A Wink and a Smile

I’m interested in mysticism.  The mystic is so invisible in our wordview right now that it’s virtually absent in my experience of my own life, but I still get nudges sometimes.  These nudges aren’t evidence of a mystic aptitude — they’re evidence of my almost total suppression of a mystic aptitude.

One of my shortcomings as a stunted mystic is, yet one I’m proud of, is that I don’t deal in firm conceptions.  Guardian angels, spirit guides, councils of wise souls, Atlanteans, djinn, yenaldlooshiis, whatever the fuck — I just can’t take myself seriously saying any of those words out loud.  “God” is a concept I’ve largely salvaged, but “Satan” is just trash.  I’m really into channeled writings, and I find it irritating that we have to resort to airy-fairy and yet vaguely white, vaguely male labels like ‘the teachings of Abraham’, or Seth, or Orin, or Joseph.  Never “Barbara”.  Never “Jose”.  And just to be clear, the groups of entities brought through by modern-day mediums aren’t themselves insistent upon these names — it’s the mediums, and really society at large, and certainly publishing companies, who require some type of weighty, semi-Biblical-esque moniker.  It’s off-putting, and kooky.

With that preface, though, I do appreciate the accumulating body of contemporary mystic work, as well as the tiny mystic nudges I receive in my own life.  The best generalization I can make, here, is that it’s good for us all to remember to leave room for the workings of a higher power, in all aspects of our lives.  This is what I understand “faith” to be, in most basic terms.  It means you absolutely do your due diligence in gathering data and perspective and understanding of all the factors and variables pertaining to “x” subject — your body, your career, your relationships, whatever — and you trust your own assessment of those factors, because otherwise you’re an upside-down turtle — but you leave room for higher power, too.  You have the intelligence to distrust your own intellect to a certain degree.  Now, this intelligence requires two things: first, you must understand yourself as more that just an intellect housed within a body, and second, you must understand higher power as being your advocate.  The average average person cannot approach an understanding of either, so it makes sense that they’d grapple with their own problems in an entirely intellectualized way, seeing their intellect as their only advocate in an essentially hostile world.  That’s the normal way to feel, but it’s problematic.  

Here’s a perspective my dad expressed many times, with some vigor: We need the intellect!  We need the ego!  Only a strong ox can pull a heavy cart.  Our ego is that ox, and our existence is that cart.  But letting the ox be in charge of where to go, and why?  Sheee-it.  No way.  Oxen are too dumb.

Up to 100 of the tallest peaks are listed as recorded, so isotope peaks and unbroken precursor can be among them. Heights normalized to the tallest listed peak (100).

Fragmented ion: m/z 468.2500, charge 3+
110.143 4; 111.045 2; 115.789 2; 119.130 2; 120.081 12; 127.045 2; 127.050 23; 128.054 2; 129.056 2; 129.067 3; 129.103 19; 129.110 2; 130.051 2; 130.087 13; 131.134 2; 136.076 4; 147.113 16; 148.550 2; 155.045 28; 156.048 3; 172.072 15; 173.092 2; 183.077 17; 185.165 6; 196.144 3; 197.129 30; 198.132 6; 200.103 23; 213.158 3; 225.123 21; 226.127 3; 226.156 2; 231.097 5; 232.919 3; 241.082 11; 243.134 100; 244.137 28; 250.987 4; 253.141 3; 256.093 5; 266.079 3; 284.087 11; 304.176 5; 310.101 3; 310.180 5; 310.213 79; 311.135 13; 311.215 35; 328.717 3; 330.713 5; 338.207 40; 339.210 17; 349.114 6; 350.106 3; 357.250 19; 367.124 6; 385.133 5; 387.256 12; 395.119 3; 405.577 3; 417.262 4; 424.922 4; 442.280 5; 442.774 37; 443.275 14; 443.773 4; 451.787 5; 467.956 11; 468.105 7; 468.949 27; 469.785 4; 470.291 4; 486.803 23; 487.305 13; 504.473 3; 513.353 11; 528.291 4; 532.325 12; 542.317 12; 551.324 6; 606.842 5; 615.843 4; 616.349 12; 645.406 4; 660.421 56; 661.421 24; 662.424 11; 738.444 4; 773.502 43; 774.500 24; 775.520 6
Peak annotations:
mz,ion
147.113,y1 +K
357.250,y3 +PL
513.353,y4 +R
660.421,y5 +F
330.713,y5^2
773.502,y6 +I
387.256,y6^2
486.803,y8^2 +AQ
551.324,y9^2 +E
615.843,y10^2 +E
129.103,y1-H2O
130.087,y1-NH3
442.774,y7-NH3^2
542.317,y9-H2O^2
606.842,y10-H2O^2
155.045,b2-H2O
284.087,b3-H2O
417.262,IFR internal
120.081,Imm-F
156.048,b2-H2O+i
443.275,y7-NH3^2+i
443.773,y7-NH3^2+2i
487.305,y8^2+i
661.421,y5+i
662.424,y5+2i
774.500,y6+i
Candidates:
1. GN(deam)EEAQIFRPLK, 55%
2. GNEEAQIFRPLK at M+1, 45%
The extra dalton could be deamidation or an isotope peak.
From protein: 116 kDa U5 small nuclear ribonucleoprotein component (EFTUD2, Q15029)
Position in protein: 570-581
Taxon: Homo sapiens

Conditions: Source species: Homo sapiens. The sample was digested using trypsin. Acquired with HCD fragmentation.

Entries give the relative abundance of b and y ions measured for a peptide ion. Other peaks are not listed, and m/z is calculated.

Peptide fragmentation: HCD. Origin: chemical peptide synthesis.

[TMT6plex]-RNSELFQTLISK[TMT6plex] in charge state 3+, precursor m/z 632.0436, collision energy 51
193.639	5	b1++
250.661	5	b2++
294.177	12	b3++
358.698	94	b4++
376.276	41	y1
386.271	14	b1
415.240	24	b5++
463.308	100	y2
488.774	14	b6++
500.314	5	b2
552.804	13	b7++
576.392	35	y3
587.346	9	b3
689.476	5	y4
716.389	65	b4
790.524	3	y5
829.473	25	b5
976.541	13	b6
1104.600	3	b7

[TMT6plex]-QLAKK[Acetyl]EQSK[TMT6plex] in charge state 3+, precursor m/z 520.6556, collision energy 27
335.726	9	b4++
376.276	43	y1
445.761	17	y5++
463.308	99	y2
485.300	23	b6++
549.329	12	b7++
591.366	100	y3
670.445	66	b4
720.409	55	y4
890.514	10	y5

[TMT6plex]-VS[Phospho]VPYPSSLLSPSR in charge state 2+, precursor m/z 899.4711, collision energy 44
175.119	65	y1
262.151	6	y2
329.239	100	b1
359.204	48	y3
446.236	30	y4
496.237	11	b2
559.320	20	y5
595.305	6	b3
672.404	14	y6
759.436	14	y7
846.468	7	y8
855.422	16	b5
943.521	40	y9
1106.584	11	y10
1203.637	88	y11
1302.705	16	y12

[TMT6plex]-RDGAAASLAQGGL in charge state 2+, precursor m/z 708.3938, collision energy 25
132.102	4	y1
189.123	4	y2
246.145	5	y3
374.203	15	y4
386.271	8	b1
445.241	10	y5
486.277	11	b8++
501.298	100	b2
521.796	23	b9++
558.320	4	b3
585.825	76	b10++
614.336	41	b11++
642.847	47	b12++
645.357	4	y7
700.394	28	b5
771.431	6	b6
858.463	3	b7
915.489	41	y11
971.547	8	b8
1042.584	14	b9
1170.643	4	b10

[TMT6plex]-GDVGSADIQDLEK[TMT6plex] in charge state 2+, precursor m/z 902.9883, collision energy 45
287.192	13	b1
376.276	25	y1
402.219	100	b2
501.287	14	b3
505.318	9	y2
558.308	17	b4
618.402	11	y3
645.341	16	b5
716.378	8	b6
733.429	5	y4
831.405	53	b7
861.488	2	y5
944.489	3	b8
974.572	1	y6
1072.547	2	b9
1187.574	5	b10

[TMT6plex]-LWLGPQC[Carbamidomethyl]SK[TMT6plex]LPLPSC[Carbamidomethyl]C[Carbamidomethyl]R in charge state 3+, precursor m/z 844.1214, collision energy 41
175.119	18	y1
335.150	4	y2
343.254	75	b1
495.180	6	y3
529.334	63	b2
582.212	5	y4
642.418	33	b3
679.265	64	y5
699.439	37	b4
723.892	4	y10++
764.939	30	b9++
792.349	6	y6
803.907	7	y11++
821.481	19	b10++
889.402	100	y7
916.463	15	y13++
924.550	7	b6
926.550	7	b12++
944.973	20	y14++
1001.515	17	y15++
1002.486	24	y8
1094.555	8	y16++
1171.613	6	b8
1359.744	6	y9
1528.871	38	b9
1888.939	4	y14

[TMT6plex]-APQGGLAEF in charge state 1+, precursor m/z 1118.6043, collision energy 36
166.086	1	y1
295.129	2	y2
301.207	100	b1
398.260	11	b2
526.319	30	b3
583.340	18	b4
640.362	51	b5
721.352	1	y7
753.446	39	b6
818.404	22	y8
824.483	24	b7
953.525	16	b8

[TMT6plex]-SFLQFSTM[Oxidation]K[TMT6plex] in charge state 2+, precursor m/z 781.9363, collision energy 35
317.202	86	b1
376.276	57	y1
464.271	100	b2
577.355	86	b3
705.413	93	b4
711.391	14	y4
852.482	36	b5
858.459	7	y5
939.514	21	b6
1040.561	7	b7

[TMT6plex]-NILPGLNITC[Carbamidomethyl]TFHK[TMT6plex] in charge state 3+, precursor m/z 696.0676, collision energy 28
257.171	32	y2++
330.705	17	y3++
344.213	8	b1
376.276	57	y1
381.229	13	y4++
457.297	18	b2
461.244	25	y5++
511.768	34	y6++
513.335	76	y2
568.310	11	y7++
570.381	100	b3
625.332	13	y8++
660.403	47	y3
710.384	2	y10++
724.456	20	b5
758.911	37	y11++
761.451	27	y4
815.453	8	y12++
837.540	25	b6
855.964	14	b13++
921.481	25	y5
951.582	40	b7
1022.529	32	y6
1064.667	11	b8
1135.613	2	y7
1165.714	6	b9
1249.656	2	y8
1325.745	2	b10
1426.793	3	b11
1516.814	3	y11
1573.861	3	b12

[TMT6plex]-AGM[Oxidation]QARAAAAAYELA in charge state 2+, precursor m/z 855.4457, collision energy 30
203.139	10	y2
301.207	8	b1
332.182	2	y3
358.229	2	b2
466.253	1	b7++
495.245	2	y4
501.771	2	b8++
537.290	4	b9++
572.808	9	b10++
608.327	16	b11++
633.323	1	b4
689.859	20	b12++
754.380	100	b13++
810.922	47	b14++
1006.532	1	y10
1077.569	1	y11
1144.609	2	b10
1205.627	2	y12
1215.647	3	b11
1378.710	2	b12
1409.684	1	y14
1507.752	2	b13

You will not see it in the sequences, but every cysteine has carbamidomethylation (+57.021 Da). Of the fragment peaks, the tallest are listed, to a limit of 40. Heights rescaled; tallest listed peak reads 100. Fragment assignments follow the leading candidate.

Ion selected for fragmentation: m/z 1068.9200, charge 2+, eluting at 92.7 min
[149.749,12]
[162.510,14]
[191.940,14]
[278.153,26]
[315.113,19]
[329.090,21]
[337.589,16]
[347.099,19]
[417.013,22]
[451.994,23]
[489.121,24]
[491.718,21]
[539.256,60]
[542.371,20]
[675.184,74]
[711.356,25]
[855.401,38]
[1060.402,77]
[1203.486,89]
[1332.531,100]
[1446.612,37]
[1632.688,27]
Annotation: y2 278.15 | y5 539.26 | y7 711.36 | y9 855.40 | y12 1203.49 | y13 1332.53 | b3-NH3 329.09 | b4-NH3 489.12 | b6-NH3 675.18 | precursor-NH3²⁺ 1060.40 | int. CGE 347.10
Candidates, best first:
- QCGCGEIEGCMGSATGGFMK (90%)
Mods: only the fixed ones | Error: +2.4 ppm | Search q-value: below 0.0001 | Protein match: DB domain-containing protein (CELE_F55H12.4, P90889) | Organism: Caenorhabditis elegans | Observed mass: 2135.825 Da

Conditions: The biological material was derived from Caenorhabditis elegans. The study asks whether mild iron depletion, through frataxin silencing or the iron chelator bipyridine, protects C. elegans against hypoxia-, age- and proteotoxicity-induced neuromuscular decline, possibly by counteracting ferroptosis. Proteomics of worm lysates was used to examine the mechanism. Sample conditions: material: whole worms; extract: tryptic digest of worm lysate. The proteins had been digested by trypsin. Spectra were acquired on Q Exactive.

I always found this analogy useful, because we easily mistake the muscularity of our intellect with its right to lead us forward.  We’re a little punch drunk on the concept of ‘might makes right’ — which would be fine, except we associate “might” with action, suffering, and sometimes even martyrdom.  A situation with winners and losers, heroes and villains, in other words.  

Another smart thing my dad said: the sign of a truly great leader is that you don’t even know they’re there.  Everything just…works.  The sign of a poor, or even average, leader, conversely, is that they make a big show of responding to, and fixing, and helping with all the problems because…everything’s a problem.

Let me put this into a specific context for you.  Let’s take, on the one hand, a person with stage 32 whatever, something dire and chronic and irreversible, who has experienced a sudden and total healing, to the amazement of their doctors and the world at large, VERSUS a person who is just comfortably healthy, and always has been, and continues to be so.  Which is the bigger miracle?  Which is in a better position to teach us something about wellness?  

Most of us would choose the former.  We’re absolutely addicted to the drama of danger, strife, valor, and prevailing against all odds.  I would argue for the latter.  We have the most to learn about wellbeing from people who, whether consciously or unconsciously, have figured out how to allow it as a matter of course, without it being an emergency.  We have the most to learn from a leader who just keeps everything trucking along, virtually on rails.  We have the most to learn from couples that have more good days than bad.  And we have the most to learn from that aspect of ourselves not sweating, snorting, grunting, and drooling as it pulls the world’s heaviest cart up the world’s steepest hill.

That part is our mystic self, and this is what I mean about cultivating a loving, healthy distrust of our own intellect.  The intellect is going to do what intellects do, which is indispensable, but with one raging flaw: we never have all the information.  It’s tough for an intellect to admit that, so we have to admit that on our intellect’s behalf.  “Having faith” means allowing for that miraculous X factor — the epiphany you’re going to have, but you haven’t had yet.  The chance meeting you’re going to have, but you haven’t had yet.  The 3am idea you’re going to have but you haven’t had yet.  Not “holding your breath” for it, but remembering to breathe deeply no matter what.

My blogging time today is short, but I’ll leave you with this: whatever area represents your expertise, your most dramatic thriving, will be the area of least intellectualization.  The intellect solves surface level problems, which you don’t have here.  And this is, ultimately, what’s wrong with “might makes right” — true power is not a flex; it’s a wink and a smile.  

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